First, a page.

European Central Bank
The European Central Bank was established by the Treaty of Amsterdam in 1998 and is headquartered in Frankfurt, Germany. The objective of the bank is to maintain price stability within the euro zone. The president of the ECB is Mario Draghi, former governor of the Bank of Italy.
Uncertain future seen with euro
A leading academic has expressed reservations about the supposed positive effects of the single European currency on Asia, suggesting it may be years before any im pact is seen in the region.
Professor Edward Chen, president of Lingnan College, said yesterday the euro could have an adverse impact on Asia in the short term.
'There may be some industrial dislocation, there might be some distortions or structural unemployment. We cannot really be too optimistic about the next three years, everything is relatively uncertain,' he said at a European Monetary Union (EMU) roadshow.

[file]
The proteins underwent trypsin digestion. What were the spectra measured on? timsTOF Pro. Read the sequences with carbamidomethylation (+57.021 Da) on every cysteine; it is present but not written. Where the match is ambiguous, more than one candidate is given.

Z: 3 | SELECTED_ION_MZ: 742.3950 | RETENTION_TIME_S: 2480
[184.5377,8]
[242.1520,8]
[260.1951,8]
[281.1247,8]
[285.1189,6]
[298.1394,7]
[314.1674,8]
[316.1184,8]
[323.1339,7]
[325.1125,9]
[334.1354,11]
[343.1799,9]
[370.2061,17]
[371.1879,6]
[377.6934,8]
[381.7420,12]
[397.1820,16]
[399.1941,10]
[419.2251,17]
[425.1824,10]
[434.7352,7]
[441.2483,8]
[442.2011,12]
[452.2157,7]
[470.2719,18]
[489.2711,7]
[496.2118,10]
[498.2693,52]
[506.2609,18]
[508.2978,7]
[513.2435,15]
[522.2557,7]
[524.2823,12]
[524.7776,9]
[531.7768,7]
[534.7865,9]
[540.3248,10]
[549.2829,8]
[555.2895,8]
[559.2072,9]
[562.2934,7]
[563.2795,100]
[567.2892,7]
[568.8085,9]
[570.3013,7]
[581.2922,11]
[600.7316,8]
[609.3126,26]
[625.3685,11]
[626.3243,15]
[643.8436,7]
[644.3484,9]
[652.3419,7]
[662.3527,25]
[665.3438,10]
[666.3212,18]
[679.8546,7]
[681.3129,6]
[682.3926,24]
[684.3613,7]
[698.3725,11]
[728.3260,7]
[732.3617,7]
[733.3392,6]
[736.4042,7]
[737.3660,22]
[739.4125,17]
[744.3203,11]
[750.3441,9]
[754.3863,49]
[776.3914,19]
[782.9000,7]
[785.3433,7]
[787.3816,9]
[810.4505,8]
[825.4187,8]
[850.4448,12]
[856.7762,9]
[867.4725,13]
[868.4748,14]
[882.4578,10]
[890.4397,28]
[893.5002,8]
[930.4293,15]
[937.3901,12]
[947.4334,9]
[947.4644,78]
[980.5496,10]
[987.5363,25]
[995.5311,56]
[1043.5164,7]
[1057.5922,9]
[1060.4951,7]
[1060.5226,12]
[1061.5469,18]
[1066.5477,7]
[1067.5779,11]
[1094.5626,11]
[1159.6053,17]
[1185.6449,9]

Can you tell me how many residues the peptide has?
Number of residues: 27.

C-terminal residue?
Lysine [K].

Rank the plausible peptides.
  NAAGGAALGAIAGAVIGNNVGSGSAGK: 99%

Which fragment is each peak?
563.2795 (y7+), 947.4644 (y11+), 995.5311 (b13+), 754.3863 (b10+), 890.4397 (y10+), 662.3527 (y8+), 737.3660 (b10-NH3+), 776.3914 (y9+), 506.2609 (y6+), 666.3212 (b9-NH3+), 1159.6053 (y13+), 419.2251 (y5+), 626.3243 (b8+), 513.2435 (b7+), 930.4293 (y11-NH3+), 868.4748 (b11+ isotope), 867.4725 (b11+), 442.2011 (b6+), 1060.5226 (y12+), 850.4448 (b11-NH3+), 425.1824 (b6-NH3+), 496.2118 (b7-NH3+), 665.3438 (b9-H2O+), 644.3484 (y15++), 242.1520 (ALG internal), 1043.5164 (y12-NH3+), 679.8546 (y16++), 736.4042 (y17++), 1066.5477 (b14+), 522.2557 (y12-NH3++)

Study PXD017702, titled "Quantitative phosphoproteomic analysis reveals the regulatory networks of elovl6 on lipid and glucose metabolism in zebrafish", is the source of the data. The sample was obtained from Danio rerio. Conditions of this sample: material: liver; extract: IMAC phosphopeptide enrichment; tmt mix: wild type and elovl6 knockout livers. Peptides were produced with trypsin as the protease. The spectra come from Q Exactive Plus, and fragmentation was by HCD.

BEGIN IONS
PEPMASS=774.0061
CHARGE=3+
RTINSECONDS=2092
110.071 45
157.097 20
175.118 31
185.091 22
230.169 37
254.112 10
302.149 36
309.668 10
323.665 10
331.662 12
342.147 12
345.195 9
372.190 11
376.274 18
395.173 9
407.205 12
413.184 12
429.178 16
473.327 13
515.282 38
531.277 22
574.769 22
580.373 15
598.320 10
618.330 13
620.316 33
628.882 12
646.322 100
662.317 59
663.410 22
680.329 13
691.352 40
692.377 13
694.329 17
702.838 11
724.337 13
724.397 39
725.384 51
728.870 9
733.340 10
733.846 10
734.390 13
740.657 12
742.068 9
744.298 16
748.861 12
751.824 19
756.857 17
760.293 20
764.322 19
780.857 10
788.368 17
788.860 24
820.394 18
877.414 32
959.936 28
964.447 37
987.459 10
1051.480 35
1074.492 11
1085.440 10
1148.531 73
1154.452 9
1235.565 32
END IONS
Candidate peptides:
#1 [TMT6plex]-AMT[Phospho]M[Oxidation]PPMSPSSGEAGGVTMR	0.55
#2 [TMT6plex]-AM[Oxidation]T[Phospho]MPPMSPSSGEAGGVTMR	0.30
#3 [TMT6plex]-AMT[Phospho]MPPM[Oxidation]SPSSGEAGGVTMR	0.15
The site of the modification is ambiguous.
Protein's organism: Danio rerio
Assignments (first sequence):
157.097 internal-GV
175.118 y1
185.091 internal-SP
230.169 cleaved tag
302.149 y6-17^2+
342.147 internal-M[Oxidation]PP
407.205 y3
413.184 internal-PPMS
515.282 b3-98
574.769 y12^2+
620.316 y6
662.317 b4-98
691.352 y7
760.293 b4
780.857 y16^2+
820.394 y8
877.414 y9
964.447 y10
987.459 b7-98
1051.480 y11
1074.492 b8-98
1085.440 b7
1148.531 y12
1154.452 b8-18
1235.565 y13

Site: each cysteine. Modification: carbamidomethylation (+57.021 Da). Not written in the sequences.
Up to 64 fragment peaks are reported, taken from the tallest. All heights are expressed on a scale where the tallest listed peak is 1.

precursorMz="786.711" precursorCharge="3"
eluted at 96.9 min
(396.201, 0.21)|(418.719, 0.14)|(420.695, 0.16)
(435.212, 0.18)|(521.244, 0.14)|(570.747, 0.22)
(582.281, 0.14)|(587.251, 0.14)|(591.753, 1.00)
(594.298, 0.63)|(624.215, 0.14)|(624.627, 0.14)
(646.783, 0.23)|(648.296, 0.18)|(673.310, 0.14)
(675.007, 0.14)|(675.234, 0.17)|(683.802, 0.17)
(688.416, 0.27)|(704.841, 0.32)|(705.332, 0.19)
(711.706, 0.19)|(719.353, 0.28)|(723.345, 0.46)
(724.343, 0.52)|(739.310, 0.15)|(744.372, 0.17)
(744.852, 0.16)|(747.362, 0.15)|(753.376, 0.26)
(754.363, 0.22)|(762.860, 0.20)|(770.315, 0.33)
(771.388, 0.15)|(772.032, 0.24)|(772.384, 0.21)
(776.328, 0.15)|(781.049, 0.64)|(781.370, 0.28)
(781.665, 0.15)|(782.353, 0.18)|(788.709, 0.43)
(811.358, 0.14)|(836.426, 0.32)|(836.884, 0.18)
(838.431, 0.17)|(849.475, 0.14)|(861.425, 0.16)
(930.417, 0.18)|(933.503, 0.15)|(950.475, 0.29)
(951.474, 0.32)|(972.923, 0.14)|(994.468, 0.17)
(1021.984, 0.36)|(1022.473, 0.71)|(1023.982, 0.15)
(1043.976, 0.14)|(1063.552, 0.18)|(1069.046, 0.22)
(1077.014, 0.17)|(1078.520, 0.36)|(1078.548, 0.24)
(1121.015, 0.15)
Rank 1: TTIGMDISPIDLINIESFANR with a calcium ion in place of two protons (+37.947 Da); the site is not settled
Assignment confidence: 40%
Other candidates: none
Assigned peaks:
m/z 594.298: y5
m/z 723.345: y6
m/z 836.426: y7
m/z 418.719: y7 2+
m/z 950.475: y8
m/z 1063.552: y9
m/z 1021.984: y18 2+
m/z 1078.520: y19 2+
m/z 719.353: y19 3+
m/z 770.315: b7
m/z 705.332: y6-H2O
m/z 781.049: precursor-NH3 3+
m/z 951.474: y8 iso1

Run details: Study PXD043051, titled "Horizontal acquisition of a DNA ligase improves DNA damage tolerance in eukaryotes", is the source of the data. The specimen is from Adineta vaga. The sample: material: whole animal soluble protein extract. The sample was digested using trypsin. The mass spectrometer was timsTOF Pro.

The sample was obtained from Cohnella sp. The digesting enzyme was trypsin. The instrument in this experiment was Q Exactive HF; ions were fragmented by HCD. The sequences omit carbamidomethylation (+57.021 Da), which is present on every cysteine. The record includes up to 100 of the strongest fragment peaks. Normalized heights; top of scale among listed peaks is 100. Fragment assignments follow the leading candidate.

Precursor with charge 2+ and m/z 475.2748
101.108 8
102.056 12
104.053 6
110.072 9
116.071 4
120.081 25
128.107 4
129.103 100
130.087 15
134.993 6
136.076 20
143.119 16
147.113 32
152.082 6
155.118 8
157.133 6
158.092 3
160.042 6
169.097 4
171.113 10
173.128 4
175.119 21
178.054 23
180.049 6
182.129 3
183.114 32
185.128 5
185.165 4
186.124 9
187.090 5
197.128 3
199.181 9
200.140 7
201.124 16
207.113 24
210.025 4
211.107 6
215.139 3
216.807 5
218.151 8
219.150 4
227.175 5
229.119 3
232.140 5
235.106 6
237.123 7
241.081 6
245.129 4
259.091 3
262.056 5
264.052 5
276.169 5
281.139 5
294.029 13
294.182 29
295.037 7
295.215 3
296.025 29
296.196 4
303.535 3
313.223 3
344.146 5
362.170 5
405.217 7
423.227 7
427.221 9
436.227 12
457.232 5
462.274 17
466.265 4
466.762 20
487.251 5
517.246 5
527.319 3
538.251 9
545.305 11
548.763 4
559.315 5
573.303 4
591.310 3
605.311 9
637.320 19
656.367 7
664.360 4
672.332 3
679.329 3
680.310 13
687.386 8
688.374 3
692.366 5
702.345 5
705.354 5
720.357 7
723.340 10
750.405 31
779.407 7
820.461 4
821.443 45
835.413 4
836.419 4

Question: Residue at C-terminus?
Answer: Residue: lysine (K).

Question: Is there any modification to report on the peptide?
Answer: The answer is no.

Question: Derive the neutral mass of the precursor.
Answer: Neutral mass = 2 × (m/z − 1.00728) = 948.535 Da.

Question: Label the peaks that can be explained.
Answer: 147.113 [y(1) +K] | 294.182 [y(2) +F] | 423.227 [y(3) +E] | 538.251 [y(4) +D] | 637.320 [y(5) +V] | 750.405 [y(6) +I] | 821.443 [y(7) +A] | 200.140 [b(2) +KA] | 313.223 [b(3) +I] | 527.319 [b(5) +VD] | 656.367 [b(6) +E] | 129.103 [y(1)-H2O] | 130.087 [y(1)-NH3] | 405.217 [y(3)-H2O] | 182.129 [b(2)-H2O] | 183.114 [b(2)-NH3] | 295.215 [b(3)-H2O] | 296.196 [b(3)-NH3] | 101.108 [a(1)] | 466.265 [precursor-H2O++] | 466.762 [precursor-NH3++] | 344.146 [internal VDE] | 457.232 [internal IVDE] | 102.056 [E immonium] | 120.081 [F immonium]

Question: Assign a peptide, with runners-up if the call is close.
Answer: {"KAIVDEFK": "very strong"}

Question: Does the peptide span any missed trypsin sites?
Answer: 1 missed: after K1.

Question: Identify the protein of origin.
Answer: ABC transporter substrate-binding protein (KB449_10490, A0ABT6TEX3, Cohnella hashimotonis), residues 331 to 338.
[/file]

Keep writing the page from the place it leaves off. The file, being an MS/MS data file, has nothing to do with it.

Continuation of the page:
There was also a danger of greater trade insularity within Europe which could lead to a fall in Asian exports to European Union members.
Professor Chen believed the impact on financial markets would be gradual rather than rapid, despite estimates that as much as US$700 billion of funds could be switched into euros from US dollars and the yen after trading starts next January.
The Asian response would be especially cautious because of investors' 'special attachment to the US dollar', he said.
'You have to accept that US technical markets are broader, deeper and more resilient in terms of liquidity. The euro has a long way to go,' Professor Chen said.
The governor of the Bank of France and future president of the European Central Bank, Jean-Claude Trichet, said EMU was based on 'deep and solid conceptual economic foundations'.
While admitting that structural impediments such as acute unemployment were affecting the EU, Mr Trichet countered criticisms of the new currency, claiming it would foster a better international monetary balance.